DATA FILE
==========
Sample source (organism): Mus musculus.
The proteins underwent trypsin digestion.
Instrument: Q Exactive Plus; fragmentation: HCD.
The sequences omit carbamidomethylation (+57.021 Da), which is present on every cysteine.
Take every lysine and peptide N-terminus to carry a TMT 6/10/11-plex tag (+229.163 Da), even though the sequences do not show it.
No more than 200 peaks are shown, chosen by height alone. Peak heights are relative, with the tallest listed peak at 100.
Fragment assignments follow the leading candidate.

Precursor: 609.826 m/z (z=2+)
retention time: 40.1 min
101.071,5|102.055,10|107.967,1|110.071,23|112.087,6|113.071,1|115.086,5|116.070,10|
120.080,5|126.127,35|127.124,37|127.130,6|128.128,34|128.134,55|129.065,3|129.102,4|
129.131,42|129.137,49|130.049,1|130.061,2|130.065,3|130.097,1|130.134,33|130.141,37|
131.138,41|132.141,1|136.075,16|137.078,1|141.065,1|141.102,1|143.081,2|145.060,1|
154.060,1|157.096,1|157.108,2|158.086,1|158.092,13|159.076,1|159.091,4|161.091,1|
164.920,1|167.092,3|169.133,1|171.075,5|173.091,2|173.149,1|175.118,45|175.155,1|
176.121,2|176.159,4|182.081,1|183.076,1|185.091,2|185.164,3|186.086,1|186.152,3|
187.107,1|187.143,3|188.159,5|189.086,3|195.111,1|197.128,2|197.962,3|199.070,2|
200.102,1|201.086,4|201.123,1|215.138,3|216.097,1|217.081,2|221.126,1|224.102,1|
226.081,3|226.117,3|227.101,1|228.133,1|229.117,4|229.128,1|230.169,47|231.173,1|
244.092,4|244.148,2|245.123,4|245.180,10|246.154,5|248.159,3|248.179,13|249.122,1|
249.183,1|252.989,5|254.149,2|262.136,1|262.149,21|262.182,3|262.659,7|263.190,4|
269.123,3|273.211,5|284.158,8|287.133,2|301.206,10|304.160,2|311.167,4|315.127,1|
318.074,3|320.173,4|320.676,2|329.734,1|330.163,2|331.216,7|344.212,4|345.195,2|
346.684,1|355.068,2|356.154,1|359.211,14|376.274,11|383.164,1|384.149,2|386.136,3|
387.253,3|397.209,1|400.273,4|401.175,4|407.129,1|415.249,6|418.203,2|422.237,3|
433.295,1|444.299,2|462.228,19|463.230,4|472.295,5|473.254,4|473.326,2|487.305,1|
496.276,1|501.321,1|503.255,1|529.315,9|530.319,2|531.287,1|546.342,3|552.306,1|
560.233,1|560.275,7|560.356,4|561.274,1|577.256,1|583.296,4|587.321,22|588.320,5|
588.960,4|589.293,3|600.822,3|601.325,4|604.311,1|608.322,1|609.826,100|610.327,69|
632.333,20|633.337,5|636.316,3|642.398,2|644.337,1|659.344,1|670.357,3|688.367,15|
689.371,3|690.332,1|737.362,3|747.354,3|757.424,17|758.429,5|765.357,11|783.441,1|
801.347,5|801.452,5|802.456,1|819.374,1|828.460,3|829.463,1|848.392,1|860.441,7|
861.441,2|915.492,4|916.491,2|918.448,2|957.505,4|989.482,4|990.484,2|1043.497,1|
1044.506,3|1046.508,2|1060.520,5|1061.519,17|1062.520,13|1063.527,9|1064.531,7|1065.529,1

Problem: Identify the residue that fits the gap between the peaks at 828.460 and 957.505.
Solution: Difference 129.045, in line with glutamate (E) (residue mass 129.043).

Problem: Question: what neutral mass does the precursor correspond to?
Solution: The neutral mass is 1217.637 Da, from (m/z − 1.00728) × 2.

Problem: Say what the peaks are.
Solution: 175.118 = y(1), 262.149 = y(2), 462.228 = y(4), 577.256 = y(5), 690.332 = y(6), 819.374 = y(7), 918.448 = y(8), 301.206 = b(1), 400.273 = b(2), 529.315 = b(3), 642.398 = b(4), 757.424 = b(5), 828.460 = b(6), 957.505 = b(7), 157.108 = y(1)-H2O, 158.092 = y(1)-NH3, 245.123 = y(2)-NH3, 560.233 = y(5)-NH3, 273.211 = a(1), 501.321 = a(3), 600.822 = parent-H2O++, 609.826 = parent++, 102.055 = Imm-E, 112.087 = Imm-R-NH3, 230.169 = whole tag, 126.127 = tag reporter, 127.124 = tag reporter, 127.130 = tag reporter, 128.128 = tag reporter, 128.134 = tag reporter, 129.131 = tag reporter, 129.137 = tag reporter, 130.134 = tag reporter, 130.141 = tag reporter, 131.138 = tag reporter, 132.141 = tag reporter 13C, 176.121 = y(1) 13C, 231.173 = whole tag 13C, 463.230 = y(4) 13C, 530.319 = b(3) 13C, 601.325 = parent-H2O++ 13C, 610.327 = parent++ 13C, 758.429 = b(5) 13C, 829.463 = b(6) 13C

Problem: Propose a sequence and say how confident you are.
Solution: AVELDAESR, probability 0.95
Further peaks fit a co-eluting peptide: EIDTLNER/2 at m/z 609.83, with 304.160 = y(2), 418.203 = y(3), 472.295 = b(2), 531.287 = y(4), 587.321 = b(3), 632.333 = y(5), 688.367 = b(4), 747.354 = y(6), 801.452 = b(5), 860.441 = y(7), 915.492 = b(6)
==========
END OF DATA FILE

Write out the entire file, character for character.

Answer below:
Sample source (organism): Mus musculus.
The proteins underwent trypsin digestion.
Instrument: Q Exactive Plus; fragmentation: HCD.
The sequences omit carbamidomethylation (+57.021 Da), which is present on every cysteine.
Take every lysine and peptide N-terminus to carry a TMT 6/10/11-plex tag (+229.163 Da), even though the sequences do not show it.
No more than 200 peaks are shown, chosen by height alone. Peak heights are relative, with the tallest listed peak at 100.
Fragment assignments follow the leading candidate.

Precursor: 609.826 m/z (z=2+)
retention time: 40.1 min
101.071,5|102.055,10|107.967,1|110.071,23|112.087,6|113.071,1|115.086,5|116.070,10|
120.080,5|126.127,35|127.124,37|127.130,6|128.128,34|128.134,55|129.065,3|129.102,4|
129.131,42|129.137,49|130.049,1|130.061,2|130.065,3|130.097,1|130.134,33|130.141,37|
131.138,41|132.141,1|136.075,16|137.078,1|141.065,1|141.102,1|143.081,2|145.060,1|
154.060,1|157.096,1|157.108,2|158.086,1|158.092,13|159.076,1|159.091,4|161.091,1|
164.920,1|167.092,3|169.133,1|171.075,5|173.091,2|173.149,1|175.118,45|175.155,1|
176.121,2|176.159,4|182.081,1|183.076,1|185.091,2|185.164,3|186.086,1|186.152,3|
187.107,1|187.143,3|188.159,5|189.086,3|195.111,1|197.128,2|197.962,3|199.070,2|
200.102,1|201.086,4|201.123,1|215.138,3|216.097,1|217.081,2|221.126,1|224.102,1|
226.081,3|226.117,3|227.101,1|228.133,1|229.117,4|229.128,1|230.169,47|231.173,1|
244.092,4|244.148,2|245.123,4|245.180,10|246.154,5|248.159,3|248.179,13|249.122,1|
249.183,1|252.989,5|254.149,2|262.136,1|262.149,21|262.182,3|262.659,7|263.190,4|
269.123,3|273.211,5|284.158,8|287.133,2|301.206,10|304.160,2|311.167,4|315.127,1|
318.074,3|320.173,4|320.676,2|329.734,1|330.163,2|331.216,7|344.212,4|345.195,2|
346.684,1|355.068,2|356.154,1|359.211,14|376.274,11|383.164,1|384.149,2|386.136,3|
387.253,3|397.209,1|400.273,4|401.175,4|407.129,1|415.249,6|418.203,2|422.237,3|
433.295,1|444.299,2|462.228,19|463.230,4|472.295,5|473.254,4|473.326,2|487.305,1|
496.276,1|501.321,1|503.255,1|529.315,9|530.319,2|531.287,1|546.342,3|552.306,1|
560.233,1|560.275,7|560.356,4|561.274,1|577.256,1|583.296,4|587.321,22|588.320,5|
588.960,4|589.293,3|600.822,3|601.325,4|604.311,1|608.322,1|609.826,100|610.327,69|
632.333,20|633.337,5|636.316,3|642.398,2|644.337,1|659.344,1|670.357,3|688.367,15|
689.371,3|690.332,1|737.362,3|747.354,3|757.424,17|758.429,5|765.357,11|783.441,1|
801.347,5|801.452,5|802.456,1|819.374,1|828.460,3|829.463,1|848.392,1|860.441,7|
861.441,2|915.492,4|916.491,2|918.448,2|957.505,4|989.482,4|990.484,2|1043.497,1|
1044.506,3|1046.508,2|1060.520,5|1061.519,17|1062.520,13|1063.527,9|1064.531,7|1065.529,1

Problem: Identify the residue that fits the gap between the peaks at 828.460 and 957.505.
Solution: Difference 129.045, in line with glutamate (E) (residue mass 129.043).

Problem: Question: what neutral mass does the precursor correspond to?
Solution: The neutral mass is 1217.637 Da, from (m/z − 1.00728) × 2.

Problem: Say what the peaks are.
Solution: 175.118 = y(1), 262.149 = y(2), 462.228 = y(4), 577.256 = y(5), 690.332 = y(6), 819.374 = y(7), 918.448 = y(8), 301.206 = b(1), 400.273 = b(2), 529.315 = b(3), 642.398 = b(4), 757.424 = b(5), 828.460 = b(6), 957.505 = b(7), 157.108 = y(1)-H2O, 158.092 = y(1)-NH3, 245.123 = y(2)-NH3, 560.233 = y(5)-NH3, 273.211 = a(1), 501.321 = a(3), 600.822 = parent-H2O++, 609.826 = parent++, 102.055 = Imm-E, 112.087 = Imm-R-NH3, 230.169 = whole tag, 126.127 = tag reporter, 127.124 = tag reporter, 127.130 = tag reporter, 128.128 = tag reporter, 128.134 = tag reporter, 129.131 = tag reporter, 129.137 = tag reporter, 130.134 = tag reporter, 130.141 = tag reporter, 131.138 = tag reporter, 132.141 = tag reporter 13C, 176.121 = y(1) 13C, 231.173 = whole tag 13C, 463.230 = y(4) 13C, 530.319 = b(3) 13C, 601.325 = parent-H2O++ 13C, 610.327 = parent++ 13C, 758.429 = b(5) 13C, 829.463 = b(6) 13C

Problem: Propose a sequence and say how confident you are.
Solution: AVELDAESR, probability 0.95
Further peaks fit a co-eluting peptide: EIDTLNER/2 at m/z 609.83, with 304.160 = y(2), 418.203 = y(3), 472.295 = b(2), 531.287 = y(4), 587.321 = b(3), 632.333 = y(5), 688.367 = b(4), 747.354 = y(6), 801.452 = b(5), 860.441 = y(7), 915.492 = b(6)